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What is a single word, or phrase, for something that necessarily causes both harm and benefit? For example, a coal-fired power plant will harm human health through air pollution, but will bring electricity and economic development to a poor area.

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    Does it really need to be one word as otherwise I'd answer to say double-edged sword idioms.thefreedictionary.com/a+double-edged+sword – k1eran Sep 6 '16 at 17:03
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    Welcome to English Language & Usage, a question and answer site for linguists, etymologists, and serious English language enthusiasts. This site strives to provide well researched, intriguing questions. Take the site tour or have a look at the help center to find out more about good questions. Single word requests as yours are required to provide an example sentence about the way the word will be used. – Helmar Sep 6 '16 at 17:12

11 Answers 11

47

From thefreedictionary, it's a...

two-edged sword - something that offers both a good and bad consequence

Also double–edged sword (M-W) - both versions are equally common on both sides of the Atlantic.

See also it cuts both ways (it affects both sides of an issue equally).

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    I've always heard "double-edged sword." Is this a regional variation- perhaps BrE vs. AmE? – cobaltduck Sep 6 '16 at 19:33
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    @cobaltduck: double-edged sword has actually become the more common version in recent decades, but checking the BrE/AmE corpuses in that NGram link I can't see anything to suggest there's any kind of usage split on this one. I use both myself, but I only chose that version because I found it first and it had exactly definition I wanted. – FumbleFingers Sep 6 '16 at 19:45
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    I think it is less clichéd to simply say double-edged (drop the sword). – David Handelman Sep 6 '16 at 21:23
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    @David Handelman: Communication would get rather difficult if we all thought it was important to avoid using cliches! Seriously, I think if you're going to ditch the word sword, it would probably be better to dump that particular metaphor anyway, and go for the far more popular it cuts both ways. – FumbleFingers Sep 6 '16 at 21:43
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    @DavidHandelman, to be sure, 'two-edged' and 'double-edged' are lexically established adjectives. 'Two-edged' is slightly better for the purpose in terms of usage nuances. Both have the advantage of addressing a request for a single word. – JEL Sep 7 '16 at 3:04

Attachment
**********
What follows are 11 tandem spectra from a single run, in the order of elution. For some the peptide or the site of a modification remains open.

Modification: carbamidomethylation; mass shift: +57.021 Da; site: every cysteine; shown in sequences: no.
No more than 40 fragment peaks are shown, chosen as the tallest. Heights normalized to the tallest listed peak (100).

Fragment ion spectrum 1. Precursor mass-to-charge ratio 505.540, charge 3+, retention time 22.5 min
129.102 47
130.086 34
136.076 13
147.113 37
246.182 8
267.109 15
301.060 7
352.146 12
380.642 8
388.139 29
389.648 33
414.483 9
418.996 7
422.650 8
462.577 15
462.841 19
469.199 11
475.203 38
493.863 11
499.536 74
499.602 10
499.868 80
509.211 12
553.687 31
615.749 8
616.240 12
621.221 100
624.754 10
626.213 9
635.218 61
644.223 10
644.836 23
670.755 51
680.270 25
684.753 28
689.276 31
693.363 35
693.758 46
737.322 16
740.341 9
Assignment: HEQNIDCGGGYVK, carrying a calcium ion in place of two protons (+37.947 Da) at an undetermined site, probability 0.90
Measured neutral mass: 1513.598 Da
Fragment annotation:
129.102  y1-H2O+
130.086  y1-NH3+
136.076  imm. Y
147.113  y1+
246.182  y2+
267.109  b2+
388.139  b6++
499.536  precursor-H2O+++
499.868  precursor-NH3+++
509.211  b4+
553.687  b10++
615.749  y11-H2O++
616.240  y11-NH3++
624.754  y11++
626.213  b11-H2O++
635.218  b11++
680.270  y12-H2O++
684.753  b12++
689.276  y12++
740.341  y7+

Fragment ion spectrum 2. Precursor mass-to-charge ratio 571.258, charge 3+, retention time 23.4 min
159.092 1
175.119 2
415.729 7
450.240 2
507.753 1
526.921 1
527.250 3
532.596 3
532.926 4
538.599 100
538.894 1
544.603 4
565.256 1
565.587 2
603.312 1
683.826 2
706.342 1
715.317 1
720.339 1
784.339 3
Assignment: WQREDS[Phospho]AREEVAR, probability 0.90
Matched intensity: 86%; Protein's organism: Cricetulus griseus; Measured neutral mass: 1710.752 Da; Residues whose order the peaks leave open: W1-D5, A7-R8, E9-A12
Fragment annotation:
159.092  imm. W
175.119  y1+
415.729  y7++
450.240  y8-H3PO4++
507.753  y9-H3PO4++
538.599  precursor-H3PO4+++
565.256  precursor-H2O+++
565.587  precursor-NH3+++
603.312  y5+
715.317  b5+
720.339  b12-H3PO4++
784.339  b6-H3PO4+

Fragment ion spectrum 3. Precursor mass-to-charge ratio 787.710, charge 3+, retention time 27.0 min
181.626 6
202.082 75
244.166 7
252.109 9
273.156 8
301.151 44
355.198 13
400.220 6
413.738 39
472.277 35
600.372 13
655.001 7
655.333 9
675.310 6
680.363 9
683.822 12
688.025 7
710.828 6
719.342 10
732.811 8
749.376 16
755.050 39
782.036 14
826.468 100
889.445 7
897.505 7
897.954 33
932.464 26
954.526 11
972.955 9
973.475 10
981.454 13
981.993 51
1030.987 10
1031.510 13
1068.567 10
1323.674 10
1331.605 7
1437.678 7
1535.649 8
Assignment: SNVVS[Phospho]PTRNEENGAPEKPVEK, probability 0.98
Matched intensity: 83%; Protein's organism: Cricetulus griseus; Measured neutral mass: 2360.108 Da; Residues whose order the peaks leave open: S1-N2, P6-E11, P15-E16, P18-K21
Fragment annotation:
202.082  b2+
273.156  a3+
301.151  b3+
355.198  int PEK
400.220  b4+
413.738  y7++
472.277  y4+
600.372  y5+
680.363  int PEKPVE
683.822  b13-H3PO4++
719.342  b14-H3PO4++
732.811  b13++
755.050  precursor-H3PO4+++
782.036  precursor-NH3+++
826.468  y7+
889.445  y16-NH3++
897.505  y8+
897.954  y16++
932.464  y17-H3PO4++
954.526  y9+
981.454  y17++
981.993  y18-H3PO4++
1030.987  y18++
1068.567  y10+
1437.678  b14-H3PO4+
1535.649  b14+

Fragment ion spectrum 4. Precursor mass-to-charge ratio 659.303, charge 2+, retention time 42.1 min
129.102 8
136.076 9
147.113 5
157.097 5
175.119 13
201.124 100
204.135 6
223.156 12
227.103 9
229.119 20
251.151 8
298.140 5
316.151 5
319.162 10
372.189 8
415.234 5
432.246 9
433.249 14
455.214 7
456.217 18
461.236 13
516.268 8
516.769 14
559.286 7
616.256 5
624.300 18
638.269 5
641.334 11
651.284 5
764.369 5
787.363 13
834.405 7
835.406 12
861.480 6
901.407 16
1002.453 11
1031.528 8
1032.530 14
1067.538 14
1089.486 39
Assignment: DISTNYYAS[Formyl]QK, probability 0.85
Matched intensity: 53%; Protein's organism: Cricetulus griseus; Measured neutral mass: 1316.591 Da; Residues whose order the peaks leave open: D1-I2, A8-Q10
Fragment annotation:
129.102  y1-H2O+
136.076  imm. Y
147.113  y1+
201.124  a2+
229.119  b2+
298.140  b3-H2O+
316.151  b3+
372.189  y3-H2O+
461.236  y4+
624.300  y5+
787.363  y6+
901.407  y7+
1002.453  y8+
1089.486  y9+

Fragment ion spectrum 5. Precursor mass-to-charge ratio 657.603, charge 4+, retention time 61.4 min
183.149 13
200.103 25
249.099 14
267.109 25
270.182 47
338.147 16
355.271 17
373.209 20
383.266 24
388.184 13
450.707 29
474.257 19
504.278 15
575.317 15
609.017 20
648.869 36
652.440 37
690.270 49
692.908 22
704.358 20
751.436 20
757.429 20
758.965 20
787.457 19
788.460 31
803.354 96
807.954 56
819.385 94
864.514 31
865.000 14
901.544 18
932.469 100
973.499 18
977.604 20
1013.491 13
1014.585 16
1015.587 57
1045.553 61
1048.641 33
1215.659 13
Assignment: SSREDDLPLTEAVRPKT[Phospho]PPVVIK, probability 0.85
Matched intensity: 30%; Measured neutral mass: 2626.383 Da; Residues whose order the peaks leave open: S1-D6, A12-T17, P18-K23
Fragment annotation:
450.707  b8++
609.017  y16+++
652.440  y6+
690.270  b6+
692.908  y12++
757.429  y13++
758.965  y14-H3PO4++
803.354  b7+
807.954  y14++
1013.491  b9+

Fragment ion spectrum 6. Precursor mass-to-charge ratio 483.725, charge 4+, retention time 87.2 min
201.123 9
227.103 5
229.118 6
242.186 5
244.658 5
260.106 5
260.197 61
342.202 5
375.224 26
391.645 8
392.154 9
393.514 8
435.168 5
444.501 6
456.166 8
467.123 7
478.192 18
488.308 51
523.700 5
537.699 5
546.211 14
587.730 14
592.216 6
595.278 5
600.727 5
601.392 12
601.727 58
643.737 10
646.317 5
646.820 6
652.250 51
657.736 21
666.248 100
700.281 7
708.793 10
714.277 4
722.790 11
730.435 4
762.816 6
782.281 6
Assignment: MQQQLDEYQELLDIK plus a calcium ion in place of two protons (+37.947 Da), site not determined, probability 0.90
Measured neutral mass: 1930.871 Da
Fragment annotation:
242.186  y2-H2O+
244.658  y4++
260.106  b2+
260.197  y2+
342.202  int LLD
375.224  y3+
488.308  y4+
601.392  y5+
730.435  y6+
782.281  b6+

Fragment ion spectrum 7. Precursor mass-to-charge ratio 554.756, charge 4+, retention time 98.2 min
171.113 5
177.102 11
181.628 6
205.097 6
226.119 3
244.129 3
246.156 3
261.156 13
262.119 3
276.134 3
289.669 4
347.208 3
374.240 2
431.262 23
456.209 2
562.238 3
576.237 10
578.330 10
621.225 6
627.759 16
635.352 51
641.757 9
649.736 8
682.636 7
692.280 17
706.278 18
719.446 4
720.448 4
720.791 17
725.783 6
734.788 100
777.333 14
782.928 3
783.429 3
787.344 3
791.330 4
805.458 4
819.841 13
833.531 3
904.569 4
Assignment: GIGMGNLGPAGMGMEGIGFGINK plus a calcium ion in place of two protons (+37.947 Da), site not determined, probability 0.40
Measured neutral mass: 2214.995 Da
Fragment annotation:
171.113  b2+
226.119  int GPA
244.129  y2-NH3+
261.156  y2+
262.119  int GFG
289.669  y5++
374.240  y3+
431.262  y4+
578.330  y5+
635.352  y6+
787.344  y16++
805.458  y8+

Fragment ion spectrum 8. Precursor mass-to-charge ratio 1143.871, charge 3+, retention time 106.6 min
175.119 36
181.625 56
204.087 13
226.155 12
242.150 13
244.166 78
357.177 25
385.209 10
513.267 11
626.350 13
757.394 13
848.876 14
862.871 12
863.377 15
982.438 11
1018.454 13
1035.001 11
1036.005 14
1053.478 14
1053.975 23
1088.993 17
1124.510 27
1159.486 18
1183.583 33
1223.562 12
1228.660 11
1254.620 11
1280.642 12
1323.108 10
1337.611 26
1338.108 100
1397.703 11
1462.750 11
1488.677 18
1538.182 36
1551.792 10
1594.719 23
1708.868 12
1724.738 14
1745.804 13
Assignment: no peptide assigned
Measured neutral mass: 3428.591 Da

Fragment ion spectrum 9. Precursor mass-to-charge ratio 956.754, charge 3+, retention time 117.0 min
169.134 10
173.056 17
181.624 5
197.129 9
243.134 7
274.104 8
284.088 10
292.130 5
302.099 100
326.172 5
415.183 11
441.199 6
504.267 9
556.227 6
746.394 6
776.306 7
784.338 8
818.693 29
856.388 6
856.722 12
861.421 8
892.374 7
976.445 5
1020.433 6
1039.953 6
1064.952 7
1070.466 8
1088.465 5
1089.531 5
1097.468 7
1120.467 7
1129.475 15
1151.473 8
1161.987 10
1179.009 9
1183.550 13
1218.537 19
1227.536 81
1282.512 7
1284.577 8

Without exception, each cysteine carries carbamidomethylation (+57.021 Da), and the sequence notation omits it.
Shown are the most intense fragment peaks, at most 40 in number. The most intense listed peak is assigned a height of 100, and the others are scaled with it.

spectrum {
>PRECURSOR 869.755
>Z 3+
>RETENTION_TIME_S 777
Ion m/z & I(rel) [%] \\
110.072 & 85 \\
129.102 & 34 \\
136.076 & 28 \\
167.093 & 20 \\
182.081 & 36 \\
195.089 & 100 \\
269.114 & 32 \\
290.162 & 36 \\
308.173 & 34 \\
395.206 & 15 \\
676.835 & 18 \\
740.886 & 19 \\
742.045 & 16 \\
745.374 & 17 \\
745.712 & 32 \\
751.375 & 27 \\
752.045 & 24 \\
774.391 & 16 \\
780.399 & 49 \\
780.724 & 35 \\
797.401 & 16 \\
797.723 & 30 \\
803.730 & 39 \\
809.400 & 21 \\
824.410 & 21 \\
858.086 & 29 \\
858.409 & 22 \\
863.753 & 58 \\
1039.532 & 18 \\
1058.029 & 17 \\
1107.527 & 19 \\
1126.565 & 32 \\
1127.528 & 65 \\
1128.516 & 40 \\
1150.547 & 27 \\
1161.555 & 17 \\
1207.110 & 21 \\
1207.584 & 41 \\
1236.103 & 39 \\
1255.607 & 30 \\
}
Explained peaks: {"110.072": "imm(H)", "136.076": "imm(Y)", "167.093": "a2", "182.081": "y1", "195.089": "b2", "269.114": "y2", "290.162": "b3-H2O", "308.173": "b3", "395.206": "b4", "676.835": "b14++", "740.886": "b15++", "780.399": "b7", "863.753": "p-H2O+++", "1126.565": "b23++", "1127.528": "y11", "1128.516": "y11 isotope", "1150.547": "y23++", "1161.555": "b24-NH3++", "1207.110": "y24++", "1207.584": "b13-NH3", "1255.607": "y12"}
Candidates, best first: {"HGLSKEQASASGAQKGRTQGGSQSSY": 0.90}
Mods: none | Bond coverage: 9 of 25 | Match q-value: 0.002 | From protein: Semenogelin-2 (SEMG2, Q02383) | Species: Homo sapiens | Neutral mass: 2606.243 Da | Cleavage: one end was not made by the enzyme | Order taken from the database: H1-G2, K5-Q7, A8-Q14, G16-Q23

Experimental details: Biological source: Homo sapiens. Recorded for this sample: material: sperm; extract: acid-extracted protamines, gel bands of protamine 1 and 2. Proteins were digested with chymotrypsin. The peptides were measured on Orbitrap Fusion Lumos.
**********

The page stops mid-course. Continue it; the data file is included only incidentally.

36

Necessary EvilCambridge

noun Something unpleasant that must be accepted in order to achieve a particular result

"I think he regards work as a necessary evil."
"Most Americans accept taxes as a necessary evil."

29

That can sometimes be called a mixed blessing:

something that, although generally favorable or advantageous, has one or more unfavorable or disadvantageous features.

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    In a similar vein one might refer to a mitigated evil (slightly humorously; the common phrase is an unmitigated evil, something with no redeeming virtues whatsoever) – nigel222 Sep 7 '16 at 10:24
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    I usually think of mixed blessing as applying to an action or event, though, especially when speaking of it in retrospect, rather than applying to a thing. E.g. "Winning the lottery has been a mixed blessing" rather than "Nuclear power plants are a mixed blessing", esp. compared to "Nuclear power plants are a double-edged sword". – Jason C Sep 8 '16 at 14:50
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The word I think I would use would be disjunctive.

It means disjoined, or lacking connection/consistency. So it doesn't immediately speak of both benefit and harm, but if one words the rest of what one is saying appropriately it gives the desired meaning.

For example:

Nuclear power has disjunctive effects, both beneficial and harmful.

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    Hm, disjunctive doesn't imply good and bad, though. You could also say "Nuclear power has various effects, both beneficial and harmful" or "Nuclear power has disjunctive yet beneficial effects". Saying "Nuclear power has disjunctive effects" leaves the quality of the effects unclear. Disjunctive just says that effects may be unrelated to or not overlapping with each other, but doesn't carry any information about whether the effects are good or bad. – Jason C Sep 8 '16 at 14:53
  • @JasonC The problem is that there isn't a word you can use, except perhaps contrary effects. Often people will say something like that would provide mixed benefits. – WS2 Sep 8 '16 at 15:53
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I found a relevant list of words and phrases, partial list is:

  • mixed - partly good and partly bad